Play is training for the unexpected.~ Bekoff, biologist
A child’s play is not simply a reproduction of what he has experienced, but a creative reworking of the impressions he has acquired. ~ Vygotsky, psychologist
Nice job with all the work this past week — I can see some powerful connections being made. I plan to do a little writing about it and will share a personal blog post with you all later this week.
In getting started this week, let’s take a moment and reflect on where you have been so far over the last three weeks. So far you have gotten a blog set-up, reviewed the basic texts about Connected Learning and explored its three core values — social, participatory, and equitable. You have created a few things, posted a few blogs, and curated content shared by others.
Read over your blog from the beginning and make notes to yourself (maybe keep an offline journal?) about things that stand out to you. Did you notice something you hadn’t noticed before? DId you do something you feel happy about? Are you still wondering where we are going with this? Is there something that is kind of troubling you but you aren’t sure yet? … Keep these notes for yourself as part of reflecting on what you are learning along the way.
In the week ahead, let’s play!
This week we will start to experiment with different ways of knowing and learning and to do that, we will kick off this week by playing! Yes, that’s right — take some time this week to play, and if someone asks what you are doing (or you ask yourself) you can blame me and ED677. 🙂
A key thing to do this week is play something. And then reflect on your play. All I ask is that you play something new-ish to you and/or add new playfulness to something you already do.
Here a few suggestions if you are stuck:
- Find a few friends and try Global Thumb-Wrestling.
- Try a Game for Change.
- Play with Scratch; get started with a tutorial
- Try your hand at 5 Card Flickr
- Or be inspired and created your own Blackout Poetry
- Check out OKGO Sandbox
- And then finally, if you dare, you can play “The Game”
The rules are simple: 1) When you think of The Game, you lose The Game. 2) When you lose The Game, you announce it to those around you.
As you play, whatever you play, jot down some notes to yourself about the experience: What do you notice about about your play? What ways do you approach it? What questions arise for you? What experiences do you draw upon? What was challenging? What was easy? What have you learned? What the implications for equity?
Okay, now let’s do some reading/watching together. Let’s hear from students and K-12 teachers about the role of play in learning:
- How Playing with Math Helps teachers Better Empathize with Students from KQED’s Mind/Shift
- What a Game Jam Taught Los Angeles Teens and their Teachers from Educator Innovator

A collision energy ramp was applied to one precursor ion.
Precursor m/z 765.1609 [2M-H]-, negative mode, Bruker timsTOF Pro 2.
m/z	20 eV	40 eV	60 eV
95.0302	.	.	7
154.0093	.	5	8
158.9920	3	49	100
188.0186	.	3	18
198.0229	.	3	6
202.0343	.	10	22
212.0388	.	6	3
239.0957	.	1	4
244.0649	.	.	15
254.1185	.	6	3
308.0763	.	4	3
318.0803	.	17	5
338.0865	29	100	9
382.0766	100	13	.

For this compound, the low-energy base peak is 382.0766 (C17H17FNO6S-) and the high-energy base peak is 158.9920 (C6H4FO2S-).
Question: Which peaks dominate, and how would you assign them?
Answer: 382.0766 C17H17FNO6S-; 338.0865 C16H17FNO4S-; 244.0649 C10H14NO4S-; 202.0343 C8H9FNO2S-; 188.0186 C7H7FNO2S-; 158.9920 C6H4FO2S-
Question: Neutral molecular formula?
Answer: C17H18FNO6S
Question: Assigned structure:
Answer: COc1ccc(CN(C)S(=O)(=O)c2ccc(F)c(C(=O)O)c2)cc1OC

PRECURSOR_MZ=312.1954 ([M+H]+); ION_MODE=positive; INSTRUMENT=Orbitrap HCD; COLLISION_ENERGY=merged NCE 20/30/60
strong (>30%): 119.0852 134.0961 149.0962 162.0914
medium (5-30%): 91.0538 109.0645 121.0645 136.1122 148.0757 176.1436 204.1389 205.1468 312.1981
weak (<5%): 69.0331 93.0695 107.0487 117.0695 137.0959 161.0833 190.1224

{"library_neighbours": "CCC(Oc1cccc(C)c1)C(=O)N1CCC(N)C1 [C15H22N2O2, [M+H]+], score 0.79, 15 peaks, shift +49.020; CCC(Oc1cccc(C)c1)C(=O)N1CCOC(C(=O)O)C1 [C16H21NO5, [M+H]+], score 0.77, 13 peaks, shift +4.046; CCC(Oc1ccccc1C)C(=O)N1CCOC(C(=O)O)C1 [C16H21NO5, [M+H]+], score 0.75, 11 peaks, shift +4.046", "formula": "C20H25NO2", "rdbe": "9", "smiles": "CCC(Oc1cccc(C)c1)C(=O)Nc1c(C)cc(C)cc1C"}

Then think with from Katie Salen, a game designer, animator, and educator, about the role of play in more connected learning:
Next up is Mitch Resnick, the founder of the Lifelong Kindergarten program at MIT Media Lab, who writes about playful ways in his new book Lifelong Kindergarten. Let’s tap into his thinking with a 2007 article titled All I Really Need to Know (About Creative Thinking) I Learned (By Studying How Children Learn) in Kindergarten. And then catch up with him via this video where he talks about the 4 P’s of Creative Play:
We can also connect with James Paul Gee on Learning With Video Games from Edutopia. (And, if you want to go a bit deeper in this direction, try the opening chapter, Semiotic Domains: Is Playing Video Games a “Waste of Time” from his very influential book from 2003 titled What Video Games Have to Teach Us about Learning and Literacy.)
For more background on the role of play in a child’s development, review this white paper from the Lego Foundation. And a resource on Digital Play for Global Citizens by the Ganz Cooney Foundation (creators of Sesame Street).
In our playing we often make things — sometimes it’s a score, often it is a sense of satisfaction, and other times it is an artifact, a new connection, or maybe a new way of thinking about things.
Share with us what you made through your play. You can write a blog or try something different this time, like a “vblog” (ie. you can record your thoughts on video and post those to your blog instead of text), a screencast, a collage etc. Show us the ways you played and then tell us what playing leads you to think about and wonder about in relation to connected learning and equity.
Find 5/6/7 things — from each others blogs, the readings, and other work you are doing — that you think would support you or others in your life to play a bit more.
Just a reminder about our online gathering at 7:00pm ET on February 12th with Kathy Walsh. Kathy Walsh is a science teacher at Building 21 in Philadelphia and an alumna of Arcadia University (who also took ED677 in 2015). Please let me know if you can not join us.
In learning and playful solidarity,